Thursday, December 07, 2006

A Day Which Will Live in Infamy

Today marks the 65th anniversary of the bombing of Pearl Harbor, in which 2,335 servicemen and 68 civilians were killed. While we have several nonfiction books about the attack, I'd like to tell you about a short novel I just read by Harry Mazer.

Adam is the son of a navy lieutenant stationed on the USS Arizona at the Harbor. It's 1941, and World War II has been raging for several years. He hasn't had a great start at his new school in Hawaii. It's not easy being a military kid and having to change schools so often, but Adam's new school is different. For one thing, his fellow classmates are not kids in military families. Secondly, the kids are either native Hawaiians or Japanese. He's the only white kid in his class, and they call him haole, which means "foreign" or "foreigner" in Hawaiian. And when he finally makes friend with a classmate, Davi, his father forbids the friendship because Davi is Japanese.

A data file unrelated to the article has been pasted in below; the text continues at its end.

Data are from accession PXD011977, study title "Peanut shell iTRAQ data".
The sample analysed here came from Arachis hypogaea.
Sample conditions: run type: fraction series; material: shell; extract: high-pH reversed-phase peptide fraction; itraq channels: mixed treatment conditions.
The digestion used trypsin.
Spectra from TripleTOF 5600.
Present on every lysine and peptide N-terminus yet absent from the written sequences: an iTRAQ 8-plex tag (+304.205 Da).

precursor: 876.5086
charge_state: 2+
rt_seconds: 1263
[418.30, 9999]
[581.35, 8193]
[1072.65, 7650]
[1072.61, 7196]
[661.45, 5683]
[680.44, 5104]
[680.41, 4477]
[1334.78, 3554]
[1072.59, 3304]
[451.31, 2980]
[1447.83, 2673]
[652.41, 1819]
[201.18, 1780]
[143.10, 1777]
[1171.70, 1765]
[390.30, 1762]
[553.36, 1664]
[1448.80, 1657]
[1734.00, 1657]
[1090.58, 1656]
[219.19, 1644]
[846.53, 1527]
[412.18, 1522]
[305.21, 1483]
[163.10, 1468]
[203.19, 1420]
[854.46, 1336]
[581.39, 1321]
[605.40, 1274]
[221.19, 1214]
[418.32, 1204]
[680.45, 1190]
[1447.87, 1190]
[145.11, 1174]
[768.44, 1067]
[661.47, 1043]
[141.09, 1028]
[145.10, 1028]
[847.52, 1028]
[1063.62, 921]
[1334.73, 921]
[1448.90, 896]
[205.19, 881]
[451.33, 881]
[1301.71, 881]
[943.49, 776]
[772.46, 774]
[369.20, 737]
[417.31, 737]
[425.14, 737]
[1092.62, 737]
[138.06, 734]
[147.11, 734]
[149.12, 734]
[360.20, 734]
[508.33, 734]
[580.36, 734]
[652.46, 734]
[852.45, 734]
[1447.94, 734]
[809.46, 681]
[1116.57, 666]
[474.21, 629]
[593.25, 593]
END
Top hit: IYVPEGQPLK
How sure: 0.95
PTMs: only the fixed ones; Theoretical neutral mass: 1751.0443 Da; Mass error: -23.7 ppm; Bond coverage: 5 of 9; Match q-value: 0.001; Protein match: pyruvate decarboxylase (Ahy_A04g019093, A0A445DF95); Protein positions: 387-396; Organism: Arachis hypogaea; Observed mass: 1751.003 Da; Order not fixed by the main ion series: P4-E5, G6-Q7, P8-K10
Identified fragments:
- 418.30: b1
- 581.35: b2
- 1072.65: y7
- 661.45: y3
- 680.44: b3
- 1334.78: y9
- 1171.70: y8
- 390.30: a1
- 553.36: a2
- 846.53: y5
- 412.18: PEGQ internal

Adam is torn between obeying his very strict father and keeping his friendship with Davi. On Dec 7, Adam, Davi, and another friend sneak out to go fishing in the Harbor, where they witness the attack. And Adam knows his father is on the USS Arizona. The boys are caught up in the hysteria, confusion, and grief that follow the attack.

A Boy at War is a short read-just 104 pages, including an afterword by the author. But it's a book that stays with you. You understand the strictness of Adam's family life, his difficulty at school, and his confusion about his friendship with Davi. As you can expect, the book is graphic in some parts, and the prejudice that existed at the time is very apparent. Read the true accounts of Pearl Harbor, but don't miss this excellent short novel by Harry Mazer

Read and listen to President Franklin D. Roosevelt's Pearl Harbor address to the nation.

National Geographic has an excellent site about Pearl Harbor.

The USS Arizona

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